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ETHICS IN MEDICINE   University of Washington School of Medicine

Termination of Life-Sustaining Treatment:
Case 2 Discussion

Patients with metastatic cancer often suffer from profound cachexia, attributable to the metabolic effects of their cancer and their inability to get adequate caloric intake from eating alone. TPN is able to provide protein and nonprotein nutrients to reverse the catabolic effects of illness. TPN has a number of potential complications, such as those related to infection from the central line catheter site.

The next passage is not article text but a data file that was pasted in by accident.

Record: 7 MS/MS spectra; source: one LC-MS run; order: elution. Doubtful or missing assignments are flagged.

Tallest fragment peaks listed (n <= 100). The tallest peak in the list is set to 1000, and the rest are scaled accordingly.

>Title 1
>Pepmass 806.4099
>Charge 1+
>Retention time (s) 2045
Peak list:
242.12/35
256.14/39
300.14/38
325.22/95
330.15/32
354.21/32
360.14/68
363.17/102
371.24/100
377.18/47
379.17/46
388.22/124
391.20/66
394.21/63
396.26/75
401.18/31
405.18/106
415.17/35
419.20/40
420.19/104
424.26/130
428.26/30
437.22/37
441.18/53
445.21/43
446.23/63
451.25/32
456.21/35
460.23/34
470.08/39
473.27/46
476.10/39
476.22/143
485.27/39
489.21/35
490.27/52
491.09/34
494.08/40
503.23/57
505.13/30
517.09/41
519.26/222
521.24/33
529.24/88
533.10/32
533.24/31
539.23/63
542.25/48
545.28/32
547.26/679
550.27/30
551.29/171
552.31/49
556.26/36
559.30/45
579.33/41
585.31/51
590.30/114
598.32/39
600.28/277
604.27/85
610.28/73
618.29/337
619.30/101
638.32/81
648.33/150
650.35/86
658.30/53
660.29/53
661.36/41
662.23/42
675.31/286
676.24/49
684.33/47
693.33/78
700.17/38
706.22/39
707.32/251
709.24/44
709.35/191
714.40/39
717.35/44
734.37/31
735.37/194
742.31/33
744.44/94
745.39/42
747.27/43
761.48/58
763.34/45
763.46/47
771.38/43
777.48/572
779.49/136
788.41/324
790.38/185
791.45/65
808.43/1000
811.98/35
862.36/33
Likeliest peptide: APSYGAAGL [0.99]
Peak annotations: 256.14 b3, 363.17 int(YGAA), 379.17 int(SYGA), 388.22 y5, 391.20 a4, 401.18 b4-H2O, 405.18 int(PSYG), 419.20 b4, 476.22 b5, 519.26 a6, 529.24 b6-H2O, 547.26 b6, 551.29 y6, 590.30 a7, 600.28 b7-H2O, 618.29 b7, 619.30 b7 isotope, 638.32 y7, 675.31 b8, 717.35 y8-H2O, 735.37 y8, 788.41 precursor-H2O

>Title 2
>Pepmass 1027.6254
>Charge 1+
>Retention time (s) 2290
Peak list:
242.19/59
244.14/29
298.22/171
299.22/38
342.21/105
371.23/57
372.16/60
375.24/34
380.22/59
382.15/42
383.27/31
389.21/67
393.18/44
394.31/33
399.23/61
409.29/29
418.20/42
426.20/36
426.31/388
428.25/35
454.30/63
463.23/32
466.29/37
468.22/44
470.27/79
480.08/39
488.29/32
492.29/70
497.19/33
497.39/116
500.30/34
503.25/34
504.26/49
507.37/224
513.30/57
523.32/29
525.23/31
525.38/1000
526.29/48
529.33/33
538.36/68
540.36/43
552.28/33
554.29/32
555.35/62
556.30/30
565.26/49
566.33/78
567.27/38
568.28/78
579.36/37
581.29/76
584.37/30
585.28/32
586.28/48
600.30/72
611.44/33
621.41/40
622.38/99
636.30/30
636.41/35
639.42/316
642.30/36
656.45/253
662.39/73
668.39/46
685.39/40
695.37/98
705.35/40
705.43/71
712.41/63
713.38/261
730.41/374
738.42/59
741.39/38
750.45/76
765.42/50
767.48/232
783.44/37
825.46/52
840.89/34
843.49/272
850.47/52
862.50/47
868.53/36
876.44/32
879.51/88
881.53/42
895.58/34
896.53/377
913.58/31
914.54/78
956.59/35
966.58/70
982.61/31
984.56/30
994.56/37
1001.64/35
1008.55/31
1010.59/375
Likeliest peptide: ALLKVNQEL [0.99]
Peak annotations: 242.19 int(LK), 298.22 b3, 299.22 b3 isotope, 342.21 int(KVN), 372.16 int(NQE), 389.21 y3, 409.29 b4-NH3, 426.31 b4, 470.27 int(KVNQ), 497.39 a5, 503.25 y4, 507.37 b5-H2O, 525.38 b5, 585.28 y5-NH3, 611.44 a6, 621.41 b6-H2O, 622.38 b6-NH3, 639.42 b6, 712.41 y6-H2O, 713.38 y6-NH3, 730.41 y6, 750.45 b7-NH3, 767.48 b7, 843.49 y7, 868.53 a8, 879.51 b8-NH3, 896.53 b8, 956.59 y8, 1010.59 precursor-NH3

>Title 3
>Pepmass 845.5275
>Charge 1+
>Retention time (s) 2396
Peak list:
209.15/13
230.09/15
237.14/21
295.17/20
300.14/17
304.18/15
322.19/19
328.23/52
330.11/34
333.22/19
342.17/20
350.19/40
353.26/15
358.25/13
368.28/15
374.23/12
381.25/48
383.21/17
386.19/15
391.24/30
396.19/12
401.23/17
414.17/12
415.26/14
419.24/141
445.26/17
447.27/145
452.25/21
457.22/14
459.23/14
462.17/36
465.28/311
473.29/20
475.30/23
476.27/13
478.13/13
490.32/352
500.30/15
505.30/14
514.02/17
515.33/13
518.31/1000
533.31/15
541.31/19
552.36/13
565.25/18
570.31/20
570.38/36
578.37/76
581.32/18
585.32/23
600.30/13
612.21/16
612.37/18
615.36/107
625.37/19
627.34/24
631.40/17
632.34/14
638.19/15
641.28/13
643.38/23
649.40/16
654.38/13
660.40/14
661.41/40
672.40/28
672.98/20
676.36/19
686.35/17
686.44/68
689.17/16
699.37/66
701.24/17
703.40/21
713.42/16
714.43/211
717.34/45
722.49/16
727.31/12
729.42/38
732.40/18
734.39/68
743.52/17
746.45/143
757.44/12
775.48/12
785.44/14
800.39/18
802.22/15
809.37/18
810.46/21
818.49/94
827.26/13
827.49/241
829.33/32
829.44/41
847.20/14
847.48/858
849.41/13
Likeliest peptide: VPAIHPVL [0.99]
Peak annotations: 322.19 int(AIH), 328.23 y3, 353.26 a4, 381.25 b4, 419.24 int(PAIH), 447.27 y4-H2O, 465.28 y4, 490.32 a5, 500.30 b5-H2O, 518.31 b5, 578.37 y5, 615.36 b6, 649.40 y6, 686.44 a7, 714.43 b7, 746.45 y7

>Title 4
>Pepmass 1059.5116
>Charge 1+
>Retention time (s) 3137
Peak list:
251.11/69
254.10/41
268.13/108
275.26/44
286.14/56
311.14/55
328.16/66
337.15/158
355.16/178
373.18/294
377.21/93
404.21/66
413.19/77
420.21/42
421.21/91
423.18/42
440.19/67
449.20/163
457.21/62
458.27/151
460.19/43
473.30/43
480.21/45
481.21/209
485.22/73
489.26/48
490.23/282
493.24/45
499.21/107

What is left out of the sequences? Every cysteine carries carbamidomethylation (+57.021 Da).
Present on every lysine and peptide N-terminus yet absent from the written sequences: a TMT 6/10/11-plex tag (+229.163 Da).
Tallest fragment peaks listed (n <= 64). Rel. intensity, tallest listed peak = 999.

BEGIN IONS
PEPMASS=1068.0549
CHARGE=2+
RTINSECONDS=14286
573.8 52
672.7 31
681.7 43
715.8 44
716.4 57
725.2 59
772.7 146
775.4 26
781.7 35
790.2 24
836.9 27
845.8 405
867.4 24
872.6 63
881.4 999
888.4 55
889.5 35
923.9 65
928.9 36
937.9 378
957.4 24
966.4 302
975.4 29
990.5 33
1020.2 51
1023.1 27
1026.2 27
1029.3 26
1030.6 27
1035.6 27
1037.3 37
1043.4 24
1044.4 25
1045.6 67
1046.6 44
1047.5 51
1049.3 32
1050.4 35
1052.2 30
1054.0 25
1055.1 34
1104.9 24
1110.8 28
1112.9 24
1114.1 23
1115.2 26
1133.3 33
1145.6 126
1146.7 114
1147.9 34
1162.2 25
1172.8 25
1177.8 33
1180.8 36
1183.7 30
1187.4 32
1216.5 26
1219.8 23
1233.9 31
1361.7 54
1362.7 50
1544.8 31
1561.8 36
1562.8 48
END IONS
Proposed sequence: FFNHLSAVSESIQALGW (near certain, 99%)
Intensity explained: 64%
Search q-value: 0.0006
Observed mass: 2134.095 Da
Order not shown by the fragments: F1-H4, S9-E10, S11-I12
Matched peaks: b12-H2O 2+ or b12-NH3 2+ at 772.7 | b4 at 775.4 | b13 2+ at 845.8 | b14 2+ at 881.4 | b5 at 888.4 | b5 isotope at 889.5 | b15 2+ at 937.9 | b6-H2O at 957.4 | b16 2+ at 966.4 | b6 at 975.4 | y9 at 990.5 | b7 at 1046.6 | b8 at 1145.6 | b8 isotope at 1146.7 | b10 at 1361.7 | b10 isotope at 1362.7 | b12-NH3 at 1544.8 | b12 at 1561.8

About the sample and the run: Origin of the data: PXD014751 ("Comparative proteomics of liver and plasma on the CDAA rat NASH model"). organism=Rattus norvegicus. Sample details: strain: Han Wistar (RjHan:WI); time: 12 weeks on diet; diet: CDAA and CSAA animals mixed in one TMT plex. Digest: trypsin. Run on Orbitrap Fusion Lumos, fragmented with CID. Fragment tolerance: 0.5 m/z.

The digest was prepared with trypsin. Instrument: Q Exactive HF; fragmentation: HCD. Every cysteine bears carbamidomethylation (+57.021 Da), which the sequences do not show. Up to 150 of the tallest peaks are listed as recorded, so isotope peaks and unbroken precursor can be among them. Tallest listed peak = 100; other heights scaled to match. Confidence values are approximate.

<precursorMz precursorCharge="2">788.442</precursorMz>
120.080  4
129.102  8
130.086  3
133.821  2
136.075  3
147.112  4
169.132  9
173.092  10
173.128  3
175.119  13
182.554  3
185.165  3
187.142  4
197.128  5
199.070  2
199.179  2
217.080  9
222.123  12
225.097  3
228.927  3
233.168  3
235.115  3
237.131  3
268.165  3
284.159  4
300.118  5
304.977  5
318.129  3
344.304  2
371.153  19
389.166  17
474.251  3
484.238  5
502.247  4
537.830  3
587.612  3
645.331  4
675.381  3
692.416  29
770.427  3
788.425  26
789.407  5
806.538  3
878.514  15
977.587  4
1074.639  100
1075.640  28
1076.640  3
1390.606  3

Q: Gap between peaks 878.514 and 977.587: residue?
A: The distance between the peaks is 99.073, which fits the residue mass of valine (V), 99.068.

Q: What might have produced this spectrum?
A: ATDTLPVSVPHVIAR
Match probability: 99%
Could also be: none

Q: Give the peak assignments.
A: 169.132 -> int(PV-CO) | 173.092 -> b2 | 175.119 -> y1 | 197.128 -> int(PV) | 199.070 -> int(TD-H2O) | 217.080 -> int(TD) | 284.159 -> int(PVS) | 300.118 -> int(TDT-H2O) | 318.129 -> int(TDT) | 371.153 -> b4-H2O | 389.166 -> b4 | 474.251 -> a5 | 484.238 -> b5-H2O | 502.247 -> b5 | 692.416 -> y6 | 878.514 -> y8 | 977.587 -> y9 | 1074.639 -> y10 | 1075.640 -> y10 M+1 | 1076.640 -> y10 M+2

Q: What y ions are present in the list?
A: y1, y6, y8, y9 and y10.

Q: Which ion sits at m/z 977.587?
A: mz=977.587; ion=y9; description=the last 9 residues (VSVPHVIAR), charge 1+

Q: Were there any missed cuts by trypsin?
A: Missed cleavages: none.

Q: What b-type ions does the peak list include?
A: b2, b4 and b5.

In this case, you should carefully evaluate the goals of therapy as they relate to TPN. Is TPN likely to offer the patient any benefit? If her life expectancy can be prolonged with additional chemotherapy, it may be reasonable to give TPN to allow the patient to enjoy that benefit. If additional chemotherapy offers no substantial increase in quantity or quality of life, TPN could become another burden for the patient without any meaningful benefit, and ought to be withheld.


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